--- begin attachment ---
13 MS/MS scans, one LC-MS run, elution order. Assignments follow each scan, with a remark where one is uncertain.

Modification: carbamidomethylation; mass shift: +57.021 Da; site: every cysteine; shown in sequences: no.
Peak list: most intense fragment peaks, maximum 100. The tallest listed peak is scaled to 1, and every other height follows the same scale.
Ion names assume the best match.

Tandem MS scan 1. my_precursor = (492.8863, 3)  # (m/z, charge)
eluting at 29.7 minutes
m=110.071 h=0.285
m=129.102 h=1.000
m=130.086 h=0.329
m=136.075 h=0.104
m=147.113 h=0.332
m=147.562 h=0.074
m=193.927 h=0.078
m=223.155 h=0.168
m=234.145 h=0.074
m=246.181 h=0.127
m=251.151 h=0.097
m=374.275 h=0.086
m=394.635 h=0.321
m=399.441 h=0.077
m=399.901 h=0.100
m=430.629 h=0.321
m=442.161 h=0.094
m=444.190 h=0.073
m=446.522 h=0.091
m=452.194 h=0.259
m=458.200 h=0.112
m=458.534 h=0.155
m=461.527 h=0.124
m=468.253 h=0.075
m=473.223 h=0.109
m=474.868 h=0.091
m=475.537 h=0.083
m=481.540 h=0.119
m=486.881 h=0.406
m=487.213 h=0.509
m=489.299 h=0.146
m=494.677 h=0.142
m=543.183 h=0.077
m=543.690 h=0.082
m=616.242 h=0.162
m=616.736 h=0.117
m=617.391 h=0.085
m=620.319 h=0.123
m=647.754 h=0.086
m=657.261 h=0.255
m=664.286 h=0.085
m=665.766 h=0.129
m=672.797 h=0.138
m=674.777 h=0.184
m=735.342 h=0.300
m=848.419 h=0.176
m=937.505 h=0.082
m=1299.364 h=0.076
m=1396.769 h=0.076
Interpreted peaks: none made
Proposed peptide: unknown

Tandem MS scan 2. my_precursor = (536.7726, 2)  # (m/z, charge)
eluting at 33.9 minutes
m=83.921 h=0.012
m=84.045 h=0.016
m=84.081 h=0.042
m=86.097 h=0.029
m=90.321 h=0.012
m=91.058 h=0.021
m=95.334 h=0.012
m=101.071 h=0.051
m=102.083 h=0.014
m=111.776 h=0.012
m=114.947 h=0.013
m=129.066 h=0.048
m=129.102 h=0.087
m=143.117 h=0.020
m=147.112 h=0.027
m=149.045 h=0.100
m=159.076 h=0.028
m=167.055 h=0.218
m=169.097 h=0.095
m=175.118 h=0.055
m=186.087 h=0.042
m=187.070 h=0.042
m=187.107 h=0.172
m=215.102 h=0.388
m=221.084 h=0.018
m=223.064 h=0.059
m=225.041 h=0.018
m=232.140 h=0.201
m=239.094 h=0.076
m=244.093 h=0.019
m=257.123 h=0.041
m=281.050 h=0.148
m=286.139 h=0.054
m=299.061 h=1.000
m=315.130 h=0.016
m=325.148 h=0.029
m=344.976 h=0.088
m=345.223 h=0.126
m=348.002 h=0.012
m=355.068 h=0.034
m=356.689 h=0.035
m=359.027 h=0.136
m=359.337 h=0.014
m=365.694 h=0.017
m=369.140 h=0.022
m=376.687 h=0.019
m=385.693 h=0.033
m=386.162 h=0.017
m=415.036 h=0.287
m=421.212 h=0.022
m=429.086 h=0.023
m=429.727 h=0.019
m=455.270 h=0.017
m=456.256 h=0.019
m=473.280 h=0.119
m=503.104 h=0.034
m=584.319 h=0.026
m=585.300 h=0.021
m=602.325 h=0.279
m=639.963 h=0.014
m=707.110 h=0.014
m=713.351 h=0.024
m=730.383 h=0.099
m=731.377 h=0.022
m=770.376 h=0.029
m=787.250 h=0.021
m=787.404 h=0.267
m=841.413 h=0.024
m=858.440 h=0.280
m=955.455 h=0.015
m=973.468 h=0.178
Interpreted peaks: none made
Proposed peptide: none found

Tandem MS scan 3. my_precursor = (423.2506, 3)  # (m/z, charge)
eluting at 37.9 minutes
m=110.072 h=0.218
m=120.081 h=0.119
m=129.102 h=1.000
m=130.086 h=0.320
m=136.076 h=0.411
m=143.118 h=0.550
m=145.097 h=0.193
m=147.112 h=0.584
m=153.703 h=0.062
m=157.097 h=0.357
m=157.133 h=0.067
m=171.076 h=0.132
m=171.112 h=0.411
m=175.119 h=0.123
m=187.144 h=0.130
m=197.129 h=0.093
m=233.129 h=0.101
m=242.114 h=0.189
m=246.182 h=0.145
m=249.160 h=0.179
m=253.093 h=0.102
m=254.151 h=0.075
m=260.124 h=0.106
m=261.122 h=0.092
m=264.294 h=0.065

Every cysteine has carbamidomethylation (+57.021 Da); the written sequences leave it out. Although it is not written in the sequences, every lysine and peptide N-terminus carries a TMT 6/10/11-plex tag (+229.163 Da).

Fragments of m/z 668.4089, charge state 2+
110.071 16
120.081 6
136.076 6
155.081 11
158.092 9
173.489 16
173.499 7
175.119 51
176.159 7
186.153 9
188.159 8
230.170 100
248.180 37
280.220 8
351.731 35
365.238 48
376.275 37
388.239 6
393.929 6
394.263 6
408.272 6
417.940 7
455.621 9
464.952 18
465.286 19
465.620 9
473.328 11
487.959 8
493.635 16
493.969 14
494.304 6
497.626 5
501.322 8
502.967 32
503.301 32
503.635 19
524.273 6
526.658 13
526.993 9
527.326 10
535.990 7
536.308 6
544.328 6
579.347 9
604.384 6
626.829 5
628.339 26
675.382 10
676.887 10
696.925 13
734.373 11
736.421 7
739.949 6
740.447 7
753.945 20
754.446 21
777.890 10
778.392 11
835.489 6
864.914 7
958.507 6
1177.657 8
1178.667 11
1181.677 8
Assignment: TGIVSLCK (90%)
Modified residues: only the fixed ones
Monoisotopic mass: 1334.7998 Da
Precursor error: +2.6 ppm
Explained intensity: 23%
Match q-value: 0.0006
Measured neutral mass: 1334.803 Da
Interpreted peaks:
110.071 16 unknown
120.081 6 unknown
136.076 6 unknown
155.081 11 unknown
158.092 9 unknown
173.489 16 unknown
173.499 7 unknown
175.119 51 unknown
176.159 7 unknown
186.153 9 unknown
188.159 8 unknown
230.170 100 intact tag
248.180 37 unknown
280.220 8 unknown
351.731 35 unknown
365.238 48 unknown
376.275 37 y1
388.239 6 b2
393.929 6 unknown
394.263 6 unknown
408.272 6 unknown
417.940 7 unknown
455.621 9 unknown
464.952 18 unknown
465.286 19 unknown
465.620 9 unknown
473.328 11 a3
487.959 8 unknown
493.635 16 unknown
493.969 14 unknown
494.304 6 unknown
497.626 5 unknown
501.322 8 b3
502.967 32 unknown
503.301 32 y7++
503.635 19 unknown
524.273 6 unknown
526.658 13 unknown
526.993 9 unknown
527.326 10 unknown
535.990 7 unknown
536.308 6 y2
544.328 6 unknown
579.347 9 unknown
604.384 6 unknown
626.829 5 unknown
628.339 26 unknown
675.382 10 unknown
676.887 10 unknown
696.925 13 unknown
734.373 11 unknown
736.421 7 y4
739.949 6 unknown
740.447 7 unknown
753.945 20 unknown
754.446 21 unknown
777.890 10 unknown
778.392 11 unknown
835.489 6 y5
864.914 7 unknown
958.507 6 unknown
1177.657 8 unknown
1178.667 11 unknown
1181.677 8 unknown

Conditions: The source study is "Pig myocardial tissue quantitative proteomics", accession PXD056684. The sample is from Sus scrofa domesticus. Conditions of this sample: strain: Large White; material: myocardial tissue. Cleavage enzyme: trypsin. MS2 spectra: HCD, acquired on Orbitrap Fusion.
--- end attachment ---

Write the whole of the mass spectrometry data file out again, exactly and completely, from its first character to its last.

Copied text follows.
13 MS/MS scans, one LC-MS run, elution order. Assignments follow each scan, with a remark where one is uncertain.

Modification: carbamidomethylation; mass shift: +57.021 Da; site: every cysteine; shown in sequences: no.
Peak list: most intense fragment peaks, maximum 100. The tallest listed peak is scaled to 1, and every other height follows the same scale.
Ion names assume the best match.

Tandem MS scan 1. my_precursor = (492.8863, 3)  # (m/z, charge)
eluting at 29.7 minutes
m=110.071 h=0.285
m=129.102 h=1.000
m=130.086 h=0.329
m=136.075 h=0.104
m=147.113 h=0.332
m=147.562 h=0.074
m=193.927 h=0.078
m=223.155 h=0.168
m=234.145 h=0.074
m=246.181 h=0.127
m=251.151 h=0.097
m=374.275 h=0.086
m=394.635 h=0.321
m=399.441 h=0.077
m=399.901 h=0.100
m=430.629 h=0.321
m=442.161 h=0.094
m=444.190 h=0.073
m=446.522 h=0.091
m=452.194 h=0.259
m=458.200 h=0.112
m=458.534 h=0.155
m=461.527 h=0.124
m=468.253 h=0.075
m=473.223 h=0.109
m=474.868 h=0.091
m=475.537 h=0.083
m=481.540 h=0.119
m=486.881 h=0.406
m=487.213 h=0.509
m=489.299 h=0.146
m=494.677 h=0.142
m=543.183 h=0.077
m=543.690 h=0.082
m=616.242 h=0.162
m=616.736 h=0.117
m=617.391 h=0.085
m=620.319 h=0.123
m=647.754 h=0.086
m=657.261 h=0.255
m=664.286 h=0.085
m=665.766 h=0.129
m=672.797 h=0.138
m=674.777 h=0.184
m=735.342 h=0.300
m=848.419 h=0.176
m=937.505 h=0.082
m=1299.364 h=0.076
m=1396.769 h=0.076
Interpreted peaks: none made
Proposed peptide: unknown

Tandem MS scan 2. my_precursor = (536.7726, 2)  # (m/z, charge)
eluting at 33.9 minutes
m=83.921 h=0.012
m=84.045 h=0.016
m=84.081 h=0.042
m=86.097 h=0.029
m=90.321 h=0.012
m=91.058 h=0.021
m=95.334 h=0.012
m=101.071 h=0.051
m=102.083 h=0.014
m=111.776 h=0.012
m=114.947 h=0.013
m=129.066 h=0.048
m=129.102 h=0.087
m=143.117 h=0.020
m=147.112 h=0.027
m=149.045 h=0.100
m=159.076 h=0.028
m=167.055 h=0.218
m=169.097 h=0.095
m=175.118 h=0.055
m=186.087 h=0.042
m=187.070 h=0.042
m=187.107 h=0.172
m=215.102 h=0.388
m=221.084 h=0.018
m=223.064 h=0.059
m=225.041 h=0.018
m=232.140 h=0.201
m=239.094 h=0.076
m=244.093 h=0.019
m=257.123 h=0.041
m=281.050 h=0.148
m=286.139 h=0.054
m=299.061 h=1.000
m=315.130 h=0.016
m=325.148 h=0.029
m=344.976 h=0.088
m=345.223 h=0.126
m=348.002 h=0.012
m=355.068 h=0.034
m=356.689 h=0.035
m=359.027 h=0.136
m=359.337 h=0.014
m=365.694 h=0.017
m=369.140 h=0.022
m=376.687 h=0.019
m=385.693 h=0.033
m=386.162 h=0.017
m=415.036 h=0.287
m=421.212 h=0.022
m=429.086 h=0.023
m=429.727 h=0.019
m=455.270 h=0.017
m=456.256 h=0.019
m=473.280 h=0.119
m=503.104 h=0.034
m=584.319 h=0.026
m=585.300 h=0.021
m=602.325 h=0.279
m=639.963 h=0.014
m=707.110 h=0.014
m=713.351 h=0.024
m=730.383 h=0.099
m=731.377 h=0.022
m=770.376 h=0.029
m=787.250 h=0.021
m=787.404 h=0.267
m=841.413 h=0.024
m=858.440 h=0.280
m=955.455 h=0.015
m=973.468 h=0.178
Interpreted peaks: none made
Proposed peptide: none found

Tandem MS scan 3. my_precursor = (423.2506, 3)  # (m/z, charge)
eluting at 37.9 minutes
m=110.072 h=0.218
m=120.081 h=0.119
m=129.102 h=1.000
m=130.086 h=0.320
m=136.076 h=0.411
m=143.118 h=0.550
m=145.097 h=0.193
m=147.112 h=0.584
m=153.703 h=0.062
m=157.097 h=0.357
m=157.133 h=0.067
m=171.076 h=0.132
m=171.112 h=0.411
m=175.119 h=0.123
m=187.144 h=0.130
m=197.129 h=0.093
m=233.129 h=0.101
m=242.114 h=0.189
m=246.182 h=0.145
m=249.160 h=0.179
m=253.093 h=0.102
m=254.151 h=0.075
m=260.124 h=0.106
m=261.122 h=0.092
m=264.294 h=0.065

Every cysteine has carbamidomethylation (+57.021 Da); the written sequences leave it out. Although it is not written in the sequences, every lysine and peptide N-terminus carries a TMT 6/10/11-plex tag (+229.163 Da).

Fragments of m/z 668.4089, charge state 2+
110.071 16
120.081 6
136.076 6
155.081 11
158.092 9
173.489 16
173.499 7
175.119 51
176.159 7
186.153 9
188.159 8
230.170 100
248.180 37
280.220 8
351.731 35
365.238 48
376.275 37
388.239 6
393.929 6
394.263 6
408.272 6
417.940 7
455.621 9
464.952 18
465.286 19
465.620 9
473.328 11
487.959 8
493.635 16
493.969 14
494.304 6
497.626 5
501.322 8
502.967 32
503.301 32
503.635 19
524.273 6
526.658 13
526.993 9
527.326 10
535.990 7
536.308 6
544.328 6
579.347 9
604.384 6
626.829 5
628.339 26
675.382 10
676.887 10
696.925 13
734.373 11
736.421 7
739.949 6
740.447 7
753.945 20
754.446 21
777.890 10
778.392 11
835.489 6
864.914 7
958.507 6
1177.657 8
1178.667 11
1181.677 8
Assignment: TGIVSLCK (90%)
Modified residues: only the fixed ones
Monoisotopic mass: 1334.7998 Da
Precursor error: +2.6 ppm
Explained intensity: 23%
Match q-value: 0.0006
Measured neutral mass: 1334.803 Da
Interpreted peaks:
110.071 16 unknown
120.081 6 unknown
136.076 6 unknown
155.081 11 unknown
158.092 9 unknown
173.489 16 unknown
173.499 7 unknown
175.119 51 unknown
176.159 7 unknown
186.153 9 unknown
188.159 8 unknown
230.170 100 intact tag
248.180 37 unknown
280.220 8 unknown
351.731 35 unknown
365.238 48 unknown
376.275 37 y1
388.239 6 b2
393.929 6 unknown
394.263 6 unknown
408.272 6 unknown
417.940 7 unknown
455.621 9 unknown
464.952 18 unknown
465.286 19 unknown
465.620 9 unknown
473.328 11 a3
487.959 8 unknown
493.635 16 unknown
493.969 14 unknown
494.304 6 unknown
497.626 5 unknown
501.322 8 b3
502.967 32 unknown
503.301 32 y7++
503.635 19 unknown
524.273 6 unknown
526.658 13 unknown
526.993 9 unknown
527.326 10 unknown
535.990 7 unknown
536.308 6 y2
544.328 6 unknown
579.347 9 unknown
604.384 6 unknown
626.829 5 unknown
628.339 26 unknown
675.382 10 unknown
676.887 10 unknown
696.925 13 unknown
734.373 11 unknown
736.421 7 y4
739.949 6 unknown
740.447 7 unknown
753.945 20 unknown
754.446 21 unknown
777.890 10 unknown
778.392 11 unknown
835.489 6 y5
864.914 7 unknown
958.507 6 unknown
1177.657 8 unknown
1178.667 11 unknown
1181.677 8 unknown

Conditions: The source study is "Pig myocardial tissue quantitative proteomics", accession PXD056684. The sample is from Sus scrofa domesticus. Conditions of this sample: strain: Large White; material: myocardial tissue. Cleavage enzyme: trypsin. MS2 spectra: HCD, acquired on Orbitrap Fusion.